US 4936218 A
A tubular projectile having a venturi throat configuration is disposed with rifling on the interior wall surfaces providing a highly aerodynamic projectile which can be used in smooth bore barrel artillery.
1. A projectile for use in a gun having a smooth bore gum barrel, said projectile comprising an elongated hollow body having
a cylindrical periphery,
an axially extending venturi passageway therethrough with an entrance aperture at one end of said body, an exit aperture at the opposite end of said body, a venturi throat located between and spaced from said entrance and exit apertures, a converging section extending from said entrance aperture to said throat and of gradually smaller diameter toward said throat, and a diverging section extending from said throat to said exit aperture and of gradually larger diameter away from said throat,
a plurality of circumferentially spaced helical ribs in said venturi passageway extending a substantial distance along said converging section to said throat, through said throat, and a substantial distance along said diverging section,
and a plurality of transverse holes extending from said throat of said venturi passageway laterally out to said periphery of said body at intervals circumferentially of said hollow body to reduce turbulence.
2. A projectile according to claim 1 wherein said transverse holes are spaced apart circumferentially at substantially equal intervals at said throat of the venturi passageway and at substantially equal intervals on said periphery of said body.
3. A projectile according to claim 2 wherein each of said holes extends substantially radially of the axis of said venturi passageway.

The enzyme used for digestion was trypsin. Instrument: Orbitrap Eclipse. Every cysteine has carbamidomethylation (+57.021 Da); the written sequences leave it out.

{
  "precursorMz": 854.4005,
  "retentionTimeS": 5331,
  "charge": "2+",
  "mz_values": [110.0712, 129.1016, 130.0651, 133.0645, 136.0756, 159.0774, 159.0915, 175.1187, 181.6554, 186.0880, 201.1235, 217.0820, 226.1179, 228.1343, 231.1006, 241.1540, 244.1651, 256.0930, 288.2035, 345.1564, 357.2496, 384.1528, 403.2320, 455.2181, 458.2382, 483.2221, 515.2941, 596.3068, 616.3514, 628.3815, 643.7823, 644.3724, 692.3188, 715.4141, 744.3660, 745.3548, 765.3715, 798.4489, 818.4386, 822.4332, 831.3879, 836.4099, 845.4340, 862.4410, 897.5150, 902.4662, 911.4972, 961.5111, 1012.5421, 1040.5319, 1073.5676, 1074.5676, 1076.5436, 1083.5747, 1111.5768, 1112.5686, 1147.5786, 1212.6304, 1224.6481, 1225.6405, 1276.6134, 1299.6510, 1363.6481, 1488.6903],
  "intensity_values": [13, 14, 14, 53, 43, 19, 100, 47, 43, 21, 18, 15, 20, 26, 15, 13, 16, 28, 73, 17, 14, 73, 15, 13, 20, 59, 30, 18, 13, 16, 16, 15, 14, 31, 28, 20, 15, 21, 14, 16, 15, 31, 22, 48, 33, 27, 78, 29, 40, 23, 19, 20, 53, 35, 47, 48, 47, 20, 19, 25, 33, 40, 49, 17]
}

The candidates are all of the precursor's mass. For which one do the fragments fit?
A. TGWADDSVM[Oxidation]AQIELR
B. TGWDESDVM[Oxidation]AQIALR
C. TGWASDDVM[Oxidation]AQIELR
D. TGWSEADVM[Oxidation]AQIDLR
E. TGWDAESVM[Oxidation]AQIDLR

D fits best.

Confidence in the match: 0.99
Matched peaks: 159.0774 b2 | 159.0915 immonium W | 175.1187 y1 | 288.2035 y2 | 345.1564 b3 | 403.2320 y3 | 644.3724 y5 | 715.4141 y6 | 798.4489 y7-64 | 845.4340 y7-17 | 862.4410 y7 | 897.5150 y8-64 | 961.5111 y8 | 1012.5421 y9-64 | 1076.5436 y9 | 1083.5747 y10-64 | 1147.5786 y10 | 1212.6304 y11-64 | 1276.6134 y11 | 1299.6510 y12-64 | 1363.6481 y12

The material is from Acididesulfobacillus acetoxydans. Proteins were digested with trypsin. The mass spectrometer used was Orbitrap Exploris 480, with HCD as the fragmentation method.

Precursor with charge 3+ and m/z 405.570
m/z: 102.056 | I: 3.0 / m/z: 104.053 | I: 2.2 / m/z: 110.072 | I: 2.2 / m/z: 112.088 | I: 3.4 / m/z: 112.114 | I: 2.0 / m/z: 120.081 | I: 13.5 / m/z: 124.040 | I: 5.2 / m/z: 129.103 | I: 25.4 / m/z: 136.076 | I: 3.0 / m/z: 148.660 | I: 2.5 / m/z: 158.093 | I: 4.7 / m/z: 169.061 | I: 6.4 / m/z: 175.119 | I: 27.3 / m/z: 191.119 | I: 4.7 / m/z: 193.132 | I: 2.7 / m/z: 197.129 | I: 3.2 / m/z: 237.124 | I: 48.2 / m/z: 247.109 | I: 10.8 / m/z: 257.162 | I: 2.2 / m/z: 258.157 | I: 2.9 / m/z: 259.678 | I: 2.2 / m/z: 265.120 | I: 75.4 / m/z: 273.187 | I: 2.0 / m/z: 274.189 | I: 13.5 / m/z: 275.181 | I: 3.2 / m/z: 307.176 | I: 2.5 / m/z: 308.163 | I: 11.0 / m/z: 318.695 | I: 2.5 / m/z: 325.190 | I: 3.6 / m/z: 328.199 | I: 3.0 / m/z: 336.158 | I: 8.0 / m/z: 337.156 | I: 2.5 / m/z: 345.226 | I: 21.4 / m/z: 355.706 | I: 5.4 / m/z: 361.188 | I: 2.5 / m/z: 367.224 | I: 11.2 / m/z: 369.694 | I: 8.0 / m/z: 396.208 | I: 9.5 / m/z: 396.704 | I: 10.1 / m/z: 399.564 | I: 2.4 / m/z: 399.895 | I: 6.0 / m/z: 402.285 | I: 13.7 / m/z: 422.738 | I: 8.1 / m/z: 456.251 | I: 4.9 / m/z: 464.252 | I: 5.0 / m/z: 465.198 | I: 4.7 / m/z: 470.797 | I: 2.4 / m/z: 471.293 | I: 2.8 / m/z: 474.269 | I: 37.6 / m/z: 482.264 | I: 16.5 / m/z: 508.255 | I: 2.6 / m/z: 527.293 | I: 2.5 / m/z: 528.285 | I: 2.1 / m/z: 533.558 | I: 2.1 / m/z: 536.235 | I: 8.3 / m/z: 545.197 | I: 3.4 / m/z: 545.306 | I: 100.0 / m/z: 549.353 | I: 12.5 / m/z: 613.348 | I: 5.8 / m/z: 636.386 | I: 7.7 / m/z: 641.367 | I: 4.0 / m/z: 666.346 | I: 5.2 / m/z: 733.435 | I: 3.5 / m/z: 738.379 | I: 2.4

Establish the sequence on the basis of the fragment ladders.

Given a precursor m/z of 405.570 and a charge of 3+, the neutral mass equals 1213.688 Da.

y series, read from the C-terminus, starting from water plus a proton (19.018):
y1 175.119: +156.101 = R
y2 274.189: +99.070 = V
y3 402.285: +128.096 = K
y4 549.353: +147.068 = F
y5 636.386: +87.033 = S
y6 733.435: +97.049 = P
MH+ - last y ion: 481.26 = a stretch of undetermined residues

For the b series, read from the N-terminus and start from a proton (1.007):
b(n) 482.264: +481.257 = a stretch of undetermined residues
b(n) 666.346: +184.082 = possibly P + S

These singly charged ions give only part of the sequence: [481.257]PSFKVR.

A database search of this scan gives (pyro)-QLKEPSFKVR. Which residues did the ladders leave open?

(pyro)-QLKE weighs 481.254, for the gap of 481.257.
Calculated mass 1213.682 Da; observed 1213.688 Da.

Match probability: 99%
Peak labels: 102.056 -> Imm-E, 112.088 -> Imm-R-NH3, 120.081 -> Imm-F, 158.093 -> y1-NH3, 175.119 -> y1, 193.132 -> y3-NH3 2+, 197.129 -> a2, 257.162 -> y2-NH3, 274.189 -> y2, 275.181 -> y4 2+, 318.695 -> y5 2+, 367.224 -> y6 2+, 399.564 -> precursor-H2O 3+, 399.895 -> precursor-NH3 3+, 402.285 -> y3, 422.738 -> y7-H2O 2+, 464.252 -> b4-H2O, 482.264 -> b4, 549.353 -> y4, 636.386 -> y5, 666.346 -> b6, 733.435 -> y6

4. A projectile according to claim 2 wherein each of said holes extends at a compound angle to the axis of said venturi passageway.
1. Field of the Invention
This invention relates generally to projectiles and more particularly to rifled bullets for use in smooth bore gun barrels.
2. Description of the Prior Art
There has been an increased interest in recent years in the use of slugs especially for the hunting of large game animals. Conventional slugs known in the art tend to consist of a solid mass of lead with a relatively blunt nose and generally cylindrical body. These solid lead slugs were optionally equipped with helical ribbing disposed about the outer periphery of the slug. The incorporation of the helical ribbing (rifling) imparts a spin to the projectile while in flight and creates a generally more aerodynamic slug. However, many hunters have complained that even with the outer rifling these solid lead slugs were inaccurate, had a short effective range and lacked knockdown power. Furthermore, these rifled slugs could not be utilized in a traditional smooth bore barrel shotgun as they would cause undue wear and leading to the inner barrel surface and accuracy and gyration would both be significantly impaired.
Attempts have been made to overcome these problems of the prior art by manufacturing projectiles from lighter weight materials or alternately providing a hollow center passage through the projectile such as to form a tubular shape. The tubular projectile has especially proven to possess certain advantages over previous projectile designs as the tubular passage significantly reduces ballistic drag and shock wave and increases impact force and target penetration. The tubular projectile can optionally be provided with the outer helical rifling to impart a gyration on the airborne projectile. Variations in the size and shape of the hollow center passage have been demonstrated such as expanding the size of the inlet area aperture and providing thicker passage walls with varying success rates. It has been therefore concluded that minor changes of contour can make a decisive difference in the success or failure of the design in terms of its ballistic and aerodynamic characteristics. A particularly desirable design has proven to consist of a hollow passage wherein the inner surface gradually tapers inwardly converging toward a throat section immediately followed by a divergent aft section. The incorporation of the throat section has been shown to optimize many of the critical ballistic characteristics. However, when rifling is included on the exterior surface of this throated slug, its use in smooth bore shotguns is questionable.
A longfelt need has therefore existed in the prior art for the development of an extremely accurate tubular slug for use in a smooth bore barrel shotgun which still intrinsically spins during flight producing gyroscopic stabilization.